715 | |||

716 | \subsection{Ordering of Transition Functions} | ||

717 | \label{sfrr0:sotf0} | ||

718 | |||

719 | It often happens that transition functions have common subexpressions. | ||

720 | For example, consider the code snippet in Fig. \ref{fig:sfrr0:sotf0:00}. | ||

721 | The subexpression ``\texttt{A \&\& B}'' is common to both transitions | ||

722 | out of State 0. | ||

723 | |||

724 | \begin{figure} | ||

725 | \begin{small} | ||

726 | \begin{verbatim} | ||

727 | switch (state) | ||

728 | { | ||

729 | default: | ||

730 | case 0: | ||

731 | { | ||

732 | if (A && B && C) | ||

733 | { | ||

734 | state = 1; | ||

735 | } | ||

736 | else if (A && B && !D) | ||

737 | { | ||

738 | state = 2; | ||

739 | } | ||

740 | break; | ||

741 | } | ||

742 | case 1: | ||

743 | { | ||

744 | ... | ||

745 | break; | ||

746 | } | ||

747 | case 2: | ||

748 | { | ||

749 | ... | ||

750 | break; | ||

751 | } | ||

752 | } | ||

753 | \end{verbatim} | ||

754 | \end{small} | ||

755 | \caption{State Machine Before Control Flow Removal of Common Subexpression} | ||

756 | \label{fig:sfrr0:sotf0:00} | ||

757 | \end{figure} | ||

758 | |||

759 | The code can be optimized to evaluate this subexpression only once | ||

760 | (Fig. \ref{fig:sfrr0:sotf0:01}). | ||

761 | |||

762 | \begin{figure} | ||

763 | \begin{small} | ||

764 | \begin{verbatim} | ||

765 | switch (state) | ||

766 | { | ||

767 | default: | ||

768 | case 0: | ||

769 | { | ||

770 | if (A && B) | ||

771 | { | ||

772 | if (C) | ||

773 | { | ||

774 | state = 1; | ||

775 | } | ||

776 | else if (!D) | ||

777 | { | ||

778 | state = 2; | ||

779 | } | ||

780 | } | ||

781 | break; | ||

782 | } | ||

783 | case 1: | ||

784 | { | ||

785 | ... | ||

786 | break; | ||

787 | } | ||

788 | case 2: | ||

789 | { | ||

790 | ... | ||

791 | break; | ||

792 | } | ||

793 | } | ||

794 | \end{verbatim} | ||

795 | \end{small} | ||

796 | \caption{State Machine After Control Flow Removal of Common Subexpression} | ||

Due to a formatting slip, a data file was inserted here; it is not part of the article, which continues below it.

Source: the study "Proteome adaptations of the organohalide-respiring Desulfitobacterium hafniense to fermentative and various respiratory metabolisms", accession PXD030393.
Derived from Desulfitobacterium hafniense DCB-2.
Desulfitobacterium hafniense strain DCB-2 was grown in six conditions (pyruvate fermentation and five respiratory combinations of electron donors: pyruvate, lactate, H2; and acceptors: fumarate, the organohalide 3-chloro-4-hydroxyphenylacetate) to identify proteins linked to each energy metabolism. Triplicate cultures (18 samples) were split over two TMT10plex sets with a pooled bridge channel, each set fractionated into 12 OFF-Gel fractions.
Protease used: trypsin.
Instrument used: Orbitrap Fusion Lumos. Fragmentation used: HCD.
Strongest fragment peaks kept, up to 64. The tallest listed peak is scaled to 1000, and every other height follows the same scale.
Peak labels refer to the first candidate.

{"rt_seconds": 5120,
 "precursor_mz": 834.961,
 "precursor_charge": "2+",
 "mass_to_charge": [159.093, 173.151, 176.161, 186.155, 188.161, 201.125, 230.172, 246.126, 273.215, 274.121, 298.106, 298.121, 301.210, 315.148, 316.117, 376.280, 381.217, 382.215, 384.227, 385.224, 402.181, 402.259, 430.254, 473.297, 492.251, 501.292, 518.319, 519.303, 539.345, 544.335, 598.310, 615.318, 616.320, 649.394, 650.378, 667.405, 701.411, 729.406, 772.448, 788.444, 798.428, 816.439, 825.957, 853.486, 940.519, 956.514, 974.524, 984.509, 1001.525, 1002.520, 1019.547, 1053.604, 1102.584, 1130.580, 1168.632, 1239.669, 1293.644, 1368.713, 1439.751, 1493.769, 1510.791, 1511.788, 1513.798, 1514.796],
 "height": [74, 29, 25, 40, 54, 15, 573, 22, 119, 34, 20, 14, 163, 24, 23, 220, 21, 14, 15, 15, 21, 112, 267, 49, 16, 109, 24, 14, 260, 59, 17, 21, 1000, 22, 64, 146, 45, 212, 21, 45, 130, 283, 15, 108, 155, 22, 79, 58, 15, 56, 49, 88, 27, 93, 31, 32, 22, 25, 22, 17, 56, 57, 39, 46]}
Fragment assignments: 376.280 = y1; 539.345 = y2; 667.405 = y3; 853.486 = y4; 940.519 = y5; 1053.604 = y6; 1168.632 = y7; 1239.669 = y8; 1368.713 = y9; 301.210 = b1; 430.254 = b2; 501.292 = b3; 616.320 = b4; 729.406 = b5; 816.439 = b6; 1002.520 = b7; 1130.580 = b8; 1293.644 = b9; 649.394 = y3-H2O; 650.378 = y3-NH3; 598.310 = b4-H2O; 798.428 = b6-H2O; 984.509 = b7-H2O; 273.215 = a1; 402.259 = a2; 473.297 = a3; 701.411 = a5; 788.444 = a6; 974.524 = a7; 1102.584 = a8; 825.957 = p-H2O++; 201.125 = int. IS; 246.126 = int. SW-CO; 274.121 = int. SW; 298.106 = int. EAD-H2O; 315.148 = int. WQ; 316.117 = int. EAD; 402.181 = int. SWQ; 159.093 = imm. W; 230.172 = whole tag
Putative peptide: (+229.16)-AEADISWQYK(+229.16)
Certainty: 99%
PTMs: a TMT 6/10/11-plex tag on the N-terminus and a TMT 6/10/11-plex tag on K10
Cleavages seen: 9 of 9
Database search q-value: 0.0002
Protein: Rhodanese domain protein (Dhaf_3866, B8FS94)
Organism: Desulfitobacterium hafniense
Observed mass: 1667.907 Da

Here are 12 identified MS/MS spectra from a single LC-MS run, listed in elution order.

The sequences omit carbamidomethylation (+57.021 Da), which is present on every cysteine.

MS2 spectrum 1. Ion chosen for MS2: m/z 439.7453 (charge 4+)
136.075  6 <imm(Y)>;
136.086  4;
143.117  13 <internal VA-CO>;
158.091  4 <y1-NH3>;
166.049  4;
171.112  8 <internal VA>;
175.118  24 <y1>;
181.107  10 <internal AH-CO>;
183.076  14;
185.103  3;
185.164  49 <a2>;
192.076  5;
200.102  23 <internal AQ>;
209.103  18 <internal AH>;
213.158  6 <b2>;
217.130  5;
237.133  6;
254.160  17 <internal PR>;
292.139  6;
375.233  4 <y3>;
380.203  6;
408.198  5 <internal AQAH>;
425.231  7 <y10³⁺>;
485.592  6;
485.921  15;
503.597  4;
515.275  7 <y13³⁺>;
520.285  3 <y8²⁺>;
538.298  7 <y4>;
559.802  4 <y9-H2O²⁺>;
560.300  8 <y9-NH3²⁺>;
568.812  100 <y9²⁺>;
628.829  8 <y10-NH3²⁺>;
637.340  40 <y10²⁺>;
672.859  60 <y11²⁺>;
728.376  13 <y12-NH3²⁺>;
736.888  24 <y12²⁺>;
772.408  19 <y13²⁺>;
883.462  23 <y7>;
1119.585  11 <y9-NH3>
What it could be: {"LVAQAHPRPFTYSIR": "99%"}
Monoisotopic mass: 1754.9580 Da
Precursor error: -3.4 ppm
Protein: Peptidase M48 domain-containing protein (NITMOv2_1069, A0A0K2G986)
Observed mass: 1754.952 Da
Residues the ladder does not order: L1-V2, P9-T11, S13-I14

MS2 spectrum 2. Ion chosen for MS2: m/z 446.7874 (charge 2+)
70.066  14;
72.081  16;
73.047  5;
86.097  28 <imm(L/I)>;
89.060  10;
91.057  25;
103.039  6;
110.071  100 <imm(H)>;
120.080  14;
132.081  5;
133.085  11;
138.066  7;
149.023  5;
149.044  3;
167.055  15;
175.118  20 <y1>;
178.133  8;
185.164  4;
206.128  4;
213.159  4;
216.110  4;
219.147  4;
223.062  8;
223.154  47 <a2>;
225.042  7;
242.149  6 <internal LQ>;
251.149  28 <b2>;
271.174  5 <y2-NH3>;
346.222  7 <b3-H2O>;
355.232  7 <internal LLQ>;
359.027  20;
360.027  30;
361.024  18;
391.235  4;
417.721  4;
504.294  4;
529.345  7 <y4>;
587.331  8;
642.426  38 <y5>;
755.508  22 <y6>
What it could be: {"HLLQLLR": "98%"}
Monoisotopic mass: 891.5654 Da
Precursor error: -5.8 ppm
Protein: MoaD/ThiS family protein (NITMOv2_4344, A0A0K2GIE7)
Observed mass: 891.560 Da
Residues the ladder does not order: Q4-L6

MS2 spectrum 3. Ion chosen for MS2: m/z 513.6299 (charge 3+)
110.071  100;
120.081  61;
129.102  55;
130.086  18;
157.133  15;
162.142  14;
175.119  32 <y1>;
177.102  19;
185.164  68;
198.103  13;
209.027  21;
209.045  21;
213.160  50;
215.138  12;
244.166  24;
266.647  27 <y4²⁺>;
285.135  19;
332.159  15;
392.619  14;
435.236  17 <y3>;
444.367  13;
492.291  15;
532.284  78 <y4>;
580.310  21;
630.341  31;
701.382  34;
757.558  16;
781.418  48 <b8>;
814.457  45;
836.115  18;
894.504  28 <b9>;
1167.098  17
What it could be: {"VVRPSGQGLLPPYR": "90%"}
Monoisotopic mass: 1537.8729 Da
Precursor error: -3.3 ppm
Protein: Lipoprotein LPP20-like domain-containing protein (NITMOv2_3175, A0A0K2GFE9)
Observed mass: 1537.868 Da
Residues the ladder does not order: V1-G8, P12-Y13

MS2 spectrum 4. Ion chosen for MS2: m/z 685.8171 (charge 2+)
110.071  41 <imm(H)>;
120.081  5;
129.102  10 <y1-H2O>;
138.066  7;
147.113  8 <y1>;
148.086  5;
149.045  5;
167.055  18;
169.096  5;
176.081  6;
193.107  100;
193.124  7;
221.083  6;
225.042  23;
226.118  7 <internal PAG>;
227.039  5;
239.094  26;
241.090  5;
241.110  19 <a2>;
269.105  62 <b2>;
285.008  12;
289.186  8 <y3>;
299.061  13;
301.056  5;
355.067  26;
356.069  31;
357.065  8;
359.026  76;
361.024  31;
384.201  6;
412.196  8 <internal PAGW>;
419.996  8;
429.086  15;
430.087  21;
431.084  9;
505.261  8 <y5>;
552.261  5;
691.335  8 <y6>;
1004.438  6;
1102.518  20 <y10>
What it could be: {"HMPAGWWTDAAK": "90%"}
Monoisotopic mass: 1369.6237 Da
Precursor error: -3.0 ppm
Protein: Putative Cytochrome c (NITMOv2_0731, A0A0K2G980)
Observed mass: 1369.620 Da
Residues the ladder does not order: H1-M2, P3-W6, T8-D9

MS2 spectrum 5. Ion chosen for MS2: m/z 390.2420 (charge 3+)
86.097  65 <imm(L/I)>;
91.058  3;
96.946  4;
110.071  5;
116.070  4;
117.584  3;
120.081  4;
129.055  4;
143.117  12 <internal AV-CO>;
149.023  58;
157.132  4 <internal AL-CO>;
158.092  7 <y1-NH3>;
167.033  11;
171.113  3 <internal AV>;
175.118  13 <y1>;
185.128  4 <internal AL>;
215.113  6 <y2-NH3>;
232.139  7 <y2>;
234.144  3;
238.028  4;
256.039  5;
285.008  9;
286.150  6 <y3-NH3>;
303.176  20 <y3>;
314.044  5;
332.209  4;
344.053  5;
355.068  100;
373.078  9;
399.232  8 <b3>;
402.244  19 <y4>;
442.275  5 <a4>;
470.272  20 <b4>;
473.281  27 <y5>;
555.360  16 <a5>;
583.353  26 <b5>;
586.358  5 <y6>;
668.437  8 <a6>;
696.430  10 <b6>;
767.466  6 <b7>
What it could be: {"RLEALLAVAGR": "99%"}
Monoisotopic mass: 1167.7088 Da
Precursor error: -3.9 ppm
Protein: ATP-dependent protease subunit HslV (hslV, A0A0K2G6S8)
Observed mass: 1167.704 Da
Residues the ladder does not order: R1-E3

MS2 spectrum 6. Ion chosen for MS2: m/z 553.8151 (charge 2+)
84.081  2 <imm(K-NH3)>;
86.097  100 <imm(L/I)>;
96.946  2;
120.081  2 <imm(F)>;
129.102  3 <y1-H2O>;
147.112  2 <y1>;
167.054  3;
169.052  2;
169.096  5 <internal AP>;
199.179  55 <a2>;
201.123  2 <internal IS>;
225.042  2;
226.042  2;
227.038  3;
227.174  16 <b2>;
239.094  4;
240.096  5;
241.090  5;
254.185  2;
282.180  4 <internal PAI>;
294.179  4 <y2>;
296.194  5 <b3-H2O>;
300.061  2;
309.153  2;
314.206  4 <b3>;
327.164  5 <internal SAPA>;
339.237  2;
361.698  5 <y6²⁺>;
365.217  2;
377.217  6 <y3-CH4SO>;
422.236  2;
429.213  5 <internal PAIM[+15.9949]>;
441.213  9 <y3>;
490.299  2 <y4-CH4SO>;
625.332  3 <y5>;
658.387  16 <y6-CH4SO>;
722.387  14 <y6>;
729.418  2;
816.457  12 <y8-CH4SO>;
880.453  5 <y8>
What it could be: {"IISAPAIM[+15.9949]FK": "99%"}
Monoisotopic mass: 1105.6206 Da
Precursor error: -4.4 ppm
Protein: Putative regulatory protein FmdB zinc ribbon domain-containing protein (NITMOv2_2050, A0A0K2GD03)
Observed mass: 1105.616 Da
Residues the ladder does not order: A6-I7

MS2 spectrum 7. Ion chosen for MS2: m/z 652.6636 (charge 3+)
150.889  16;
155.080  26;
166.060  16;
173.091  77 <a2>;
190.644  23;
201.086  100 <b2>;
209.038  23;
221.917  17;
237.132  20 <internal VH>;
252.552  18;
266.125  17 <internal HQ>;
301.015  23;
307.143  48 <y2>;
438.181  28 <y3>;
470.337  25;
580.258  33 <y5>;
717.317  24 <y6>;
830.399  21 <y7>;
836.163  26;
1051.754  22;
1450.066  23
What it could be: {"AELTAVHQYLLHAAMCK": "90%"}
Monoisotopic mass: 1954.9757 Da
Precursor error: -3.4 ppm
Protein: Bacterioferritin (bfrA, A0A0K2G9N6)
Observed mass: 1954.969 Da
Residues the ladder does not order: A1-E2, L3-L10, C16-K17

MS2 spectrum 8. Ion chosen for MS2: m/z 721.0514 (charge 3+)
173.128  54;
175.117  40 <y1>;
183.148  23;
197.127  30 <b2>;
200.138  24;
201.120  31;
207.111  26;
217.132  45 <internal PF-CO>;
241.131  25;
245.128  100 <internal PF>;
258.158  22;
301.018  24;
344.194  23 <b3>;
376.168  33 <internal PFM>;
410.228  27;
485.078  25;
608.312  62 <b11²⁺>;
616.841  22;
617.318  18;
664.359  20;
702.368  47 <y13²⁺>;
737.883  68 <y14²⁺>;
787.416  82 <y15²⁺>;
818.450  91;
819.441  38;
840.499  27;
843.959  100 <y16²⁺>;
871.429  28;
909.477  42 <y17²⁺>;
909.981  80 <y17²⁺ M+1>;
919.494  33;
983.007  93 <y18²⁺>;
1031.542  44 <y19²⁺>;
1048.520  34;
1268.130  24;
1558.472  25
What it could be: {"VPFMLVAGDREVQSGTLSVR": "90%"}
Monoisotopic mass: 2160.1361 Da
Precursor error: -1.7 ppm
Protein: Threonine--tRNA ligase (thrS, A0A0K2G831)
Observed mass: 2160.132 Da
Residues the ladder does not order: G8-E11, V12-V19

797 | \label{fig:sfrr0:sotf0:01} | ||

798 | \end{figure} | ||

799 | |||

800 | In the trivial case presented, it is easy to identify the subexpression | ||

801 | and rearrange the code so that it is evaluated only once. However, more complex cases | ||

802 | involve logical implication; i.e. there is not an identifiable subexpression, but there | ||

803 | is still a way to rearrange the code for better efficiency. Such analysis is | ||

804 | best done by software tools. | ||

805 | |||

806 | |||

807 | %%%%%%%%%%%%%%%%%%%%%%%%%%%%%%%%%%%%%%%%%%%%%%%%%%%%%%%%%%%%%%%%%%%%%%%%%%%%%%% | ||

808 | |||

809 | \subsection{Common Subexpression Elimination} | ||

810 | \label{sfrr0:scse0} | ||

811 | |||

812 | It often occurs that the same subexpression appears in transition functions from | ||

813 | more than one discrete state. It can be economical to rearrange the | ||

814 | code to evaluate such subexpressions | ||

815 | only once. Two approaches occur in practice: | ||

816 | |||

817 | \begin{itemize} | ||

818 | \item The subexpression is evaluated once, regardless of discrete state, and the | ||

819 | result is placed in a temporary variable (often a bitfield if the expression | ||

820 | has a Boolean result). | ||

821 | \item The evaluation of the subexpression is implemented as a subroutine, and | ||

822 | the subroutine is called from more than one transition function. | ||

823 | \end{itemize} | ||

824 | |||

825 | Each of these two approaches has advantages and disadvantages. | ||

826 | |||

827 | Identifying common subexpressions and deciding how to eliminate the FLASH | ||

828 | penalty associated with duplicated code is a tedious task and best done | ||

829 | by software tools. | ||

830 | |||

831 | %%%%%%%%%%%%%%%%%%%%%%%%%%%%%%%%%%%%%%%%%%%%%%%%%%%%%%%%%%%%%%%%%%%%%%%%%%%%%%% | ||

832 | |||

833 | \subsection{Farey Series Approximations} | ||

834 | \label{sfrr0:sfsa0} | ||

835 | |||

836 | Many modern microcontrollers have an efficient integer multiplication | ||

837 | instruction, and some also have an efficient integer division instruction. | ||

838 | Fixed-point arithmetic is the norm in small microcontroller work, and it | ||

839 | is common to want to approximate functions of the form | ||

840 | |||

841 | \begin{equation} | ||

842 | y = r_I x | ||

843 | \end{equation} | ||

844 | |||

845 | \noindent{}with $r_I \in \mathbb{R}^+$ and $x,y \in \mathbb{Z}^+$. $r_I$ is the | ||

846 | ``ideal'' scaling factor, which may be irrational. | ||

847 | |||

848 | If the processor has an integer multiplication instruction but no division | ||

849 | instruction, it is usually most effective to choose | ||

850 | |||

851 | \begin{equation} | ||

852 | r_A = \frac{h}{2^q} \approx r_I, | ||

853 | \end{equation} | ||

854 | |||

855 | \noindent{}with the division by a power of two implemented via a right shift. | ||

856 | |||

857 | However, if the processor also has an integer division instruction, we may choose | ||

858 | |||

859 | \begin{equation} | ||

860 | r_A = \frac{h}{k} \approx r_I, | ||

861 | \end{equation} | ||

862 | |||

863 | \noindent{}with $k$ not required to be a power of two. The specific function | ||

864 | implemented is usually | ||

865 | |||

866 | \begin{equation} | ||